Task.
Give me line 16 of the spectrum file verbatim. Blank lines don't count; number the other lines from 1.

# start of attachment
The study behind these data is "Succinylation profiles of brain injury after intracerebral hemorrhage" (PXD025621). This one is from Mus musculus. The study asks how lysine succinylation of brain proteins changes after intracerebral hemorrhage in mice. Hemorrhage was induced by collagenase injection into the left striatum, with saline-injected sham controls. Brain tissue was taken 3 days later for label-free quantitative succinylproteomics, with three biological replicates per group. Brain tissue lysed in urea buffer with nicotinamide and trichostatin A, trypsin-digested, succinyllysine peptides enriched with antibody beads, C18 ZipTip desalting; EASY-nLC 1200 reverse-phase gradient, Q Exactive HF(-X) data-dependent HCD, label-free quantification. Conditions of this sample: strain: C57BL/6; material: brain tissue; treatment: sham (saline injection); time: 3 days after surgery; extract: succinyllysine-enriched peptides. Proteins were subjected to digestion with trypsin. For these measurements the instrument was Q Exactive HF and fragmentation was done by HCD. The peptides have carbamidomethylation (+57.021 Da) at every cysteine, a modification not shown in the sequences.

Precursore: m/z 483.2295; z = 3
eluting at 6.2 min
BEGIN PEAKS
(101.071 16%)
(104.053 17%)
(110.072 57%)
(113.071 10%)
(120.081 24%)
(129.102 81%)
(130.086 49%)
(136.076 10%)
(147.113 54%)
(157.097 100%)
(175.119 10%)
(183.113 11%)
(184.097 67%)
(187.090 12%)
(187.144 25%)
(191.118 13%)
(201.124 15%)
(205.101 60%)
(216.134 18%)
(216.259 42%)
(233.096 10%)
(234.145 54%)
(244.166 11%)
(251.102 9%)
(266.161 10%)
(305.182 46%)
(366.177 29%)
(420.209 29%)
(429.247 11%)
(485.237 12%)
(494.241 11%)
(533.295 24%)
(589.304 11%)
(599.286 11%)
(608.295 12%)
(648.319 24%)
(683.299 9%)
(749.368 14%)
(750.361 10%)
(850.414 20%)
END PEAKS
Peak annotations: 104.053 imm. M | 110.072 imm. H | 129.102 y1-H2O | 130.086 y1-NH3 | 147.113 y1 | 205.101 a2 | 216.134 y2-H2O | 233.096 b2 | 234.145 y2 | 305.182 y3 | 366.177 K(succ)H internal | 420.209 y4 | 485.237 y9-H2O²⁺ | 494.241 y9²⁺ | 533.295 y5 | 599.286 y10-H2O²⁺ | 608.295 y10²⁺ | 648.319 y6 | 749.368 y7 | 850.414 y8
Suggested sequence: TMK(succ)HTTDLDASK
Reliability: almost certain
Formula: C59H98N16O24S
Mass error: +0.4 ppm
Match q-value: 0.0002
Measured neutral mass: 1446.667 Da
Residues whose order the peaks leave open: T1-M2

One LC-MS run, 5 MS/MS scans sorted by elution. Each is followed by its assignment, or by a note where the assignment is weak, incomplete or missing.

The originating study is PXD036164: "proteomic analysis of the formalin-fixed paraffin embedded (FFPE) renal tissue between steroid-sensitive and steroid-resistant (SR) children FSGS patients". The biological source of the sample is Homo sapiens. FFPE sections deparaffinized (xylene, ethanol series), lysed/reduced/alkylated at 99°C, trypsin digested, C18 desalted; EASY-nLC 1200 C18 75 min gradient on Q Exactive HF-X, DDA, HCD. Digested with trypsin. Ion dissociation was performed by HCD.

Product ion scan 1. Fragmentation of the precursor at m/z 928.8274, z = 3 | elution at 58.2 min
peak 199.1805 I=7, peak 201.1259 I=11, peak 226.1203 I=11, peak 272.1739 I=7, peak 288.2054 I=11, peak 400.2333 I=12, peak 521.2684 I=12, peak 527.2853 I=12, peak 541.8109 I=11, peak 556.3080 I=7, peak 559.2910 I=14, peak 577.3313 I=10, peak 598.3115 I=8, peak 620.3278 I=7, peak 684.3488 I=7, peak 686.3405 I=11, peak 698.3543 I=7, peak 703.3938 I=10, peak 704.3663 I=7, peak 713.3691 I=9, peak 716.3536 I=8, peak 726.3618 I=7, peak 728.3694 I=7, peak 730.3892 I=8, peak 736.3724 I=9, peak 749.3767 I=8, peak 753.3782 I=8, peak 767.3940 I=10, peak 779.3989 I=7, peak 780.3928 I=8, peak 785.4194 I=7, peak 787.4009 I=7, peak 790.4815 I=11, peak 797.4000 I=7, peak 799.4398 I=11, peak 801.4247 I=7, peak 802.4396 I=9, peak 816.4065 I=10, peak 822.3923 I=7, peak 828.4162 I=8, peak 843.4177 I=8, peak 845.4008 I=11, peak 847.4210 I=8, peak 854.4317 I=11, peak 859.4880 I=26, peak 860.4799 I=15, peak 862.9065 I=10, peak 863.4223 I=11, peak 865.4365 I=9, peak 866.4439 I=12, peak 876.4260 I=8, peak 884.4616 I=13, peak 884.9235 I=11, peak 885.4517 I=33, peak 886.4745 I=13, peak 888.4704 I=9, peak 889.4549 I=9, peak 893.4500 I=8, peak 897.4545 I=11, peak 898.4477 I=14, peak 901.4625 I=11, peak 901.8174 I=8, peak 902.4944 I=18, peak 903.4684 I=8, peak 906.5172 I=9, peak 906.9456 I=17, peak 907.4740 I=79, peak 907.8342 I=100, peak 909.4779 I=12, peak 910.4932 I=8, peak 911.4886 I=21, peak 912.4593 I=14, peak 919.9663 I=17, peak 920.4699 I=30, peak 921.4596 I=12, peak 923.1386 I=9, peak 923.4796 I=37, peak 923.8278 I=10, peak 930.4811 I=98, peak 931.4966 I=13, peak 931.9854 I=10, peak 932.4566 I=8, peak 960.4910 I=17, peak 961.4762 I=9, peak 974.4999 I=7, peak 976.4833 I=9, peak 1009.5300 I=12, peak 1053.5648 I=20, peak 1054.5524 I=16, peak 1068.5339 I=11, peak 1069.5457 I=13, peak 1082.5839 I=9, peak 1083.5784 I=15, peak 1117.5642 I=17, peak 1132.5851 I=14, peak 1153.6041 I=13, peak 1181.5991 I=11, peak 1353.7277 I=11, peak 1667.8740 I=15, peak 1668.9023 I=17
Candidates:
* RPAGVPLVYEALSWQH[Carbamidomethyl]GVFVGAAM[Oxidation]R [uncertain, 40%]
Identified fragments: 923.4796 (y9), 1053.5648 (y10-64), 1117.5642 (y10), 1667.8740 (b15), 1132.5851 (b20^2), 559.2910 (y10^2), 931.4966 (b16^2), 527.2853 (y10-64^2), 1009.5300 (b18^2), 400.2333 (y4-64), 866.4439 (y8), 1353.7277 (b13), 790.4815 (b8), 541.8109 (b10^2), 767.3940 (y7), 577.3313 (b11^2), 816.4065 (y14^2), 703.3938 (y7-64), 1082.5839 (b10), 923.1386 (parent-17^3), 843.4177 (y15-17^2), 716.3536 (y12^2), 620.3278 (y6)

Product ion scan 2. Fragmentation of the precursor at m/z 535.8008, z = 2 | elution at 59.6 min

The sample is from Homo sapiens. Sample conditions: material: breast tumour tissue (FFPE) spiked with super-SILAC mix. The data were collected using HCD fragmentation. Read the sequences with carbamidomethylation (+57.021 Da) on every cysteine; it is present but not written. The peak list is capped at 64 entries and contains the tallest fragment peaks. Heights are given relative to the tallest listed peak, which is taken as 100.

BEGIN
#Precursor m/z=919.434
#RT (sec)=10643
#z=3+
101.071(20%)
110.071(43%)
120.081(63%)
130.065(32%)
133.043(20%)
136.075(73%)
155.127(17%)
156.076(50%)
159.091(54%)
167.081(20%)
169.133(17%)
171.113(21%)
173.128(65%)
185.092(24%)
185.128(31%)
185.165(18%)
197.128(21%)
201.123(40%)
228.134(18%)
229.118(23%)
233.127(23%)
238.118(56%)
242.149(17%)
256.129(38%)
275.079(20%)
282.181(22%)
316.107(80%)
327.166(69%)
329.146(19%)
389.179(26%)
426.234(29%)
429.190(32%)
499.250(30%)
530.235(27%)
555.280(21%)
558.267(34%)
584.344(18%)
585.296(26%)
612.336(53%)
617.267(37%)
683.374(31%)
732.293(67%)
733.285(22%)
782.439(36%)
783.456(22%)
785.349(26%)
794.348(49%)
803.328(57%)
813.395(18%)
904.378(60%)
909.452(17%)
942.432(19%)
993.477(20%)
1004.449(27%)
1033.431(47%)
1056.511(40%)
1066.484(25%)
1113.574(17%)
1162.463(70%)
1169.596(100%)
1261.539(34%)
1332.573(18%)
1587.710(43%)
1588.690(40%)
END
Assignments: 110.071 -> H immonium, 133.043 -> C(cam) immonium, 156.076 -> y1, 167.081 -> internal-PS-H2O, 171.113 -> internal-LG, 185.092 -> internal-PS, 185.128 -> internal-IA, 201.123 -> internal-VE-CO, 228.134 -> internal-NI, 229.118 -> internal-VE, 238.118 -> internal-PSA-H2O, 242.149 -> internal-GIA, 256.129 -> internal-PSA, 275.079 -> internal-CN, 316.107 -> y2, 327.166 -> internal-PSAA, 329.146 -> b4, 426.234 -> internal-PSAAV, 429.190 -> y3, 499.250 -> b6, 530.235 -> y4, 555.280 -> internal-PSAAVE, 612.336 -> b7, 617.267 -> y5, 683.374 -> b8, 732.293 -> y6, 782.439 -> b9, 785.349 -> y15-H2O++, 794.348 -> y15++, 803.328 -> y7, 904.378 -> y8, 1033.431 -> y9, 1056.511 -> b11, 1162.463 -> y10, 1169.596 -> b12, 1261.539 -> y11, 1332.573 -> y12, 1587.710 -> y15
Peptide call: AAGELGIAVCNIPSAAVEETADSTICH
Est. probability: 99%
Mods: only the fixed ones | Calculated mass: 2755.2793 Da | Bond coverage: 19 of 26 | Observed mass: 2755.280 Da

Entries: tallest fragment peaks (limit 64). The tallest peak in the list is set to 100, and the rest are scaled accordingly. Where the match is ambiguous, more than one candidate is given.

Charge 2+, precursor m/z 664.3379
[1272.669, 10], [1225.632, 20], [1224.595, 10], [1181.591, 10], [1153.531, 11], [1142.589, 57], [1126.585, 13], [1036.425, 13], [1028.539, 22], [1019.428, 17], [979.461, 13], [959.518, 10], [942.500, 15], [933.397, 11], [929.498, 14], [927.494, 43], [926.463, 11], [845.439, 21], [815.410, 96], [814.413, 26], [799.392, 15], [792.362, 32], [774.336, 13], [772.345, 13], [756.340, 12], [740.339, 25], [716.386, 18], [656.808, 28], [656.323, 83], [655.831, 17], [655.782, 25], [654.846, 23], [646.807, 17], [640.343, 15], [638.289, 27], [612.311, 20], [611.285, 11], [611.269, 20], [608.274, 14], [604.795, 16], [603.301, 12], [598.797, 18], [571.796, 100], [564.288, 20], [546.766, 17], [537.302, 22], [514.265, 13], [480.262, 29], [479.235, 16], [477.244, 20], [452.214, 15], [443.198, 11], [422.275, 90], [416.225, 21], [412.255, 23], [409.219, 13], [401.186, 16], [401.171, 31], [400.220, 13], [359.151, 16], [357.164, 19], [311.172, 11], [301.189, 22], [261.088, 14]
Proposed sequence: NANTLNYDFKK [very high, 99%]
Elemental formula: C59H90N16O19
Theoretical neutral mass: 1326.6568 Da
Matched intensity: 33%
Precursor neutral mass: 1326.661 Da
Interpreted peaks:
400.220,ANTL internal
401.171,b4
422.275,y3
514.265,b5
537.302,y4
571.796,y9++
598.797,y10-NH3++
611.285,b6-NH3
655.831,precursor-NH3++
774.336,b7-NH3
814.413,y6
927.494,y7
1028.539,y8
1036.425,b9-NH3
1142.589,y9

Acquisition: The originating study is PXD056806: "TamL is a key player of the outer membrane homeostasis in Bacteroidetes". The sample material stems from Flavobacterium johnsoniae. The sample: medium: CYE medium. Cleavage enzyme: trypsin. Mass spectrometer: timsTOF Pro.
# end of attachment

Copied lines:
(183.113 11%)